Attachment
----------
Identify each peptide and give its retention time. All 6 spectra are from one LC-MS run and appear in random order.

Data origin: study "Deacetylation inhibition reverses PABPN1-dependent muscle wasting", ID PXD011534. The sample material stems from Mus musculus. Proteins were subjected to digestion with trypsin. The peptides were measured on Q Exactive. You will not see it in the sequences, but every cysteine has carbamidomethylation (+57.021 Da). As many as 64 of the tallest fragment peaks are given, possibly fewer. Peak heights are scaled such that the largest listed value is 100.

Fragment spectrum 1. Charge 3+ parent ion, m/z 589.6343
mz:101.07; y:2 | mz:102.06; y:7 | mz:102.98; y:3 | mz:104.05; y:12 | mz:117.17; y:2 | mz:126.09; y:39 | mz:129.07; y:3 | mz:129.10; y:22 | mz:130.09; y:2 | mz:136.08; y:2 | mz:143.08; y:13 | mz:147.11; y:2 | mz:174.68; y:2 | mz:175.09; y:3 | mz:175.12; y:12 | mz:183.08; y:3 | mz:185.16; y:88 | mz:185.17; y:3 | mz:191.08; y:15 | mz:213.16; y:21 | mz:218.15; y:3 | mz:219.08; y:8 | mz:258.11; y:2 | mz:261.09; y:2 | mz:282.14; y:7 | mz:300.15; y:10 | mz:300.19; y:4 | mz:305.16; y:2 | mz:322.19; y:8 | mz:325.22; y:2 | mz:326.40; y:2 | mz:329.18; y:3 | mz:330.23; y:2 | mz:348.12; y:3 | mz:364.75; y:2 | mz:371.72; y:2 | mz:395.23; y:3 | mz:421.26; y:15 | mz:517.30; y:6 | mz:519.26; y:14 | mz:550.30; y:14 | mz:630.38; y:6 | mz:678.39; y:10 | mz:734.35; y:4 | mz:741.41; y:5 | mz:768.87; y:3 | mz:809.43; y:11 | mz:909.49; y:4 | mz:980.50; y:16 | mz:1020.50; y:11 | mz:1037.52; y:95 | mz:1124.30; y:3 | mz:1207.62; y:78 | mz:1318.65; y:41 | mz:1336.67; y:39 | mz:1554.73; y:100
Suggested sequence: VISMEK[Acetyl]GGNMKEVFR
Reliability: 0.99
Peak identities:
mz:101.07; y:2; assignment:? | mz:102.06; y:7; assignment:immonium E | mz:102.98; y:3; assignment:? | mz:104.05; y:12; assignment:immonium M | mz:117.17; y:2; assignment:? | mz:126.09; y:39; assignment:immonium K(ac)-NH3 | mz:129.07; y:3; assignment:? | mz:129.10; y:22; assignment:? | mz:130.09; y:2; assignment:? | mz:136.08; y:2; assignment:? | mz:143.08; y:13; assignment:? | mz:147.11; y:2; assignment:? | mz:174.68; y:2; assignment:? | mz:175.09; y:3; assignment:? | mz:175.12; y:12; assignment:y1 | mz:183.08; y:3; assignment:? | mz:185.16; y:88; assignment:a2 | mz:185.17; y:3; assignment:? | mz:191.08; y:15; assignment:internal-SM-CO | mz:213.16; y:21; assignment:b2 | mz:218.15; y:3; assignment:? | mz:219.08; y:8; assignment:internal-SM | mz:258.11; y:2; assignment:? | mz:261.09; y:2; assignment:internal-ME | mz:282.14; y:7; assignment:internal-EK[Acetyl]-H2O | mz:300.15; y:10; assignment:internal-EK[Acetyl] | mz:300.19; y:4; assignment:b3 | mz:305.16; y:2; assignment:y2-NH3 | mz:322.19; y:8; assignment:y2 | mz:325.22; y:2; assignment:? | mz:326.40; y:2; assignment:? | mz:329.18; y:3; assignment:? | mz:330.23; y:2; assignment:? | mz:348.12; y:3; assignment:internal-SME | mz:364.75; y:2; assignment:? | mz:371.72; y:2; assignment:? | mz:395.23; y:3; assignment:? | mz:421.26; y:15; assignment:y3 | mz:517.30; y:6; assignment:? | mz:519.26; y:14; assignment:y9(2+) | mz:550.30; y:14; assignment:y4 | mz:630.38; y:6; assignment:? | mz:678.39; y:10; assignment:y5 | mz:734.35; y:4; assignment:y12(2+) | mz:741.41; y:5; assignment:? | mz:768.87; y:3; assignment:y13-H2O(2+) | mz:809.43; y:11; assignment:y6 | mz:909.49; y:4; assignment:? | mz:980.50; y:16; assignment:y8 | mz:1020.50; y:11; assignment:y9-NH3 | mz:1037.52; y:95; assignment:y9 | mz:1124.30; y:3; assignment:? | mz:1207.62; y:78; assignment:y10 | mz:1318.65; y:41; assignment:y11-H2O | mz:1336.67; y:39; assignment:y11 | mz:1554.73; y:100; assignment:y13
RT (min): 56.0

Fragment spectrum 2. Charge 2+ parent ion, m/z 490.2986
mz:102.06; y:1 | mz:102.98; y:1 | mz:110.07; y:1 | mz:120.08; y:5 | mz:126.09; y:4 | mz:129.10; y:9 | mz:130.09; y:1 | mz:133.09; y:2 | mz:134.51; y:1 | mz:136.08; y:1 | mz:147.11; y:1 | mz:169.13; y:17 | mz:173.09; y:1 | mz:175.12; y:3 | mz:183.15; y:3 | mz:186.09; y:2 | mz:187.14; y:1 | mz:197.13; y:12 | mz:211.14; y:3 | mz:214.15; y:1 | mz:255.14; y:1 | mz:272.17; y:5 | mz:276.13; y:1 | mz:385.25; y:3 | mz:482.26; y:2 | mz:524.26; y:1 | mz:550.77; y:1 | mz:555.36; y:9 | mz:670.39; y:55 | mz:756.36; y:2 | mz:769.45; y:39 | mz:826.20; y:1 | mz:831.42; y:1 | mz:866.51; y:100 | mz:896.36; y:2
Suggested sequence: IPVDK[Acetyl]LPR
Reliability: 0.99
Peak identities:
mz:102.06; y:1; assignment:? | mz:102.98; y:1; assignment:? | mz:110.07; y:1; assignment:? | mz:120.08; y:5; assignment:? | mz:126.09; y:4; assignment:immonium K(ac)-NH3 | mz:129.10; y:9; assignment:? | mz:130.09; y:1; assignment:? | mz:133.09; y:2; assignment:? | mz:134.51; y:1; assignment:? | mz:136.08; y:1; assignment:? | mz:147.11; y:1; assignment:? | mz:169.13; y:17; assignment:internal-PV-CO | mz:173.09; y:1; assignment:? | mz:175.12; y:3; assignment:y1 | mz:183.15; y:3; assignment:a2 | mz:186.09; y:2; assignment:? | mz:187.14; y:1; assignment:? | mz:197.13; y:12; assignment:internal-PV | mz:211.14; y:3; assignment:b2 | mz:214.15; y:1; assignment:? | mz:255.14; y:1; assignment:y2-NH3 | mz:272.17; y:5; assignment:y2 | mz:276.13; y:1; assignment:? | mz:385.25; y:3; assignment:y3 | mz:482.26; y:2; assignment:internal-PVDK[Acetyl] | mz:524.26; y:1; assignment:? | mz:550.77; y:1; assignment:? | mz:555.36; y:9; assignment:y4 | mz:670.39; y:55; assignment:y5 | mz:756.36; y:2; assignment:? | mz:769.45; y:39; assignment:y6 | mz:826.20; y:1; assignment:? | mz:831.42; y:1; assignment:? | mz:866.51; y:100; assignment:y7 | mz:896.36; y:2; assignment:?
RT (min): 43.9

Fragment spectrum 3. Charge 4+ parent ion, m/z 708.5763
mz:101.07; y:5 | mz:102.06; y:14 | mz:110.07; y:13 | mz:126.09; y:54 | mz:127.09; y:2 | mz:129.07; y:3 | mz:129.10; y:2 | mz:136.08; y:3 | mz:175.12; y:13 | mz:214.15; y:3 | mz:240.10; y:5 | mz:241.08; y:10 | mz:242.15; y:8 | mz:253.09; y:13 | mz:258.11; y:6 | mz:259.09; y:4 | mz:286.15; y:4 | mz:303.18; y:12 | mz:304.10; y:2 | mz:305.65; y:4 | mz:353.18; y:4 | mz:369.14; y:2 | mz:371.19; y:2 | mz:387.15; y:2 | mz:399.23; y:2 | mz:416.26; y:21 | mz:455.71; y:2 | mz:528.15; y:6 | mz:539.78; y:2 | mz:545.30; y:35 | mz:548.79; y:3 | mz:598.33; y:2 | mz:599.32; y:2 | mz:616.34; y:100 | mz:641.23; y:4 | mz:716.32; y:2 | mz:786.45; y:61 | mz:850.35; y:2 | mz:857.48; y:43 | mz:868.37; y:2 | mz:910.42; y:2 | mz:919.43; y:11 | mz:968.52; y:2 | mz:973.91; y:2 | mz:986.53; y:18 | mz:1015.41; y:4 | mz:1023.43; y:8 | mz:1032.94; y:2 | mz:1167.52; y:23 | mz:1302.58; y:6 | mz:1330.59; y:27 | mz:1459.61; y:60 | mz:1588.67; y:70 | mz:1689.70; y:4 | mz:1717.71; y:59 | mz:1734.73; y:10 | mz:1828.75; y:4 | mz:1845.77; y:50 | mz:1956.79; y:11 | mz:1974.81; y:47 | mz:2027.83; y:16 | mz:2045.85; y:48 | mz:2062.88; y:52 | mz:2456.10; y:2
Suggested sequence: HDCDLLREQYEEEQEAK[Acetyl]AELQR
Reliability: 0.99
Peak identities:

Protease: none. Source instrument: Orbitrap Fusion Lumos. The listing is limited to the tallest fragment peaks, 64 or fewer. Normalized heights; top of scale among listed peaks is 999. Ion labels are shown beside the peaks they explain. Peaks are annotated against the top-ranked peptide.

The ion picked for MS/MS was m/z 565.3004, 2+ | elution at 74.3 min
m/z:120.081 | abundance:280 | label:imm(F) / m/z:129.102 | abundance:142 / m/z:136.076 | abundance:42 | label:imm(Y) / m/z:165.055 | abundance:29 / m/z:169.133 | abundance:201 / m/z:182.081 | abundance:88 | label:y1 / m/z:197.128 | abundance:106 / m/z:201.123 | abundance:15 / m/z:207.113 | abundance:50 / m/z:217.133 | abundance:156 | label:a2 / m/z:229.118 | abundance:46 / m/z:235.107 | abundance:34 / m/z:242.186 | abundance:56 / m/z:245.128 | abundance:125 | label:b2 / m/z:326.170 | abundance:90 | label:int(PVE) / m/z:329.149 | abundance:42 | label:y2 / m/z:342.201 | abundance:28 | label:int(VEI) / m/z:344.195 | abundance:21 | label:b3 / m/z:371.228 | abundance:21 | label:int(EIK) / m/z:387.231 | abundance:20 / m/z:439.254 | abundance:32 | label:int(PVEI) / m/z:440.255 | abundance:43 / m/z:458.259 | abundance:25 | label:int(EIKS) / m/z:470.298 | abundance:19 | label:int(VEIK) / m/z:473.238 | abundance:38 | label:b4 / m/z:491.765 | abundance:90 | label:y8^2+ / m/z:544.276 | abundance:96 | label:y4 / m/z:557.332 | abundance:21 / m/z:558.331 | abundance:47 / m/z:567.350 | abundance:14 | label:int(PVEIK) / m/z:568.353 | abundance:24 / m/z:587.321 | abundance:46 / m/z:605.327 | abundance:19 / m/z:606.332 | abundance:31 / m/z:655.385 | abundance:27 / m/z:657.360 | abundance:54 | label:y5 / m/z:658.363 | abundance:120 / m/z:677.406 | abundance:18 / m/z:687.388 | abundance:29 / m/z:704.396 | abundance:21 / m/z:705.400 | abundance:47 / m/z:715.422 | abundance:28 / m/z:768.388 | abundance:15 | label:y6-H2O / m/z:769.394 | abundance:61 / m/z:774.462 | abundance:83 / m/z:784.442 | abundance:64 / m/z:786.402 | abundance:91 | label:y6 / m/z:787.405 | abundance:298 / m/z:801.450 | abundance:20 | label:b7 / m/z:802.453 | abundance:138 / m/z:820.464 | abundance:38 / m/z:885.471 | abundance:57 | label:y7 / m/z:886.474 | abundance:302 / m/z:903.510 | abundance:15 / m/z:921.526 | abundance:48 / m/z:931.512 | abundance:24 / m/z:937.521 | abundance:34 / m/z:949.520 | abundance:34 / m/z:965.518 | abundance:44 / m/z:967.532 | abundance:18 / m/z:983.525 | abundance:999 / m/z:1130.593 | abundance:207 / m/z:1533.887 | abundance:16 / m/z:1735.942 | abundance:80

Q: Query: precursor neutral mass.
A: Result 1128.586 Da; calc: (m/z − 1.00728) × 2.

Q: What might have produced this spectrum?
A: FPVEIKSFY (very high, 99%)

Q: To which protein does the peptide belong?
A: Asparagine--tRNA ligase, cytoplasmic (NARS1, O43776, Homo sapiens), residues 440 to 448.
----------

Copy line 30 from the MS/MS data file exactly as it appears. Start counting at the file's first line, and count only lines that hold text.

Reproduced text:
A: Asparagine--tRNA ligase, cytoplasmic (NARS1, O43776, Homo sapiens), residues 440 to 448.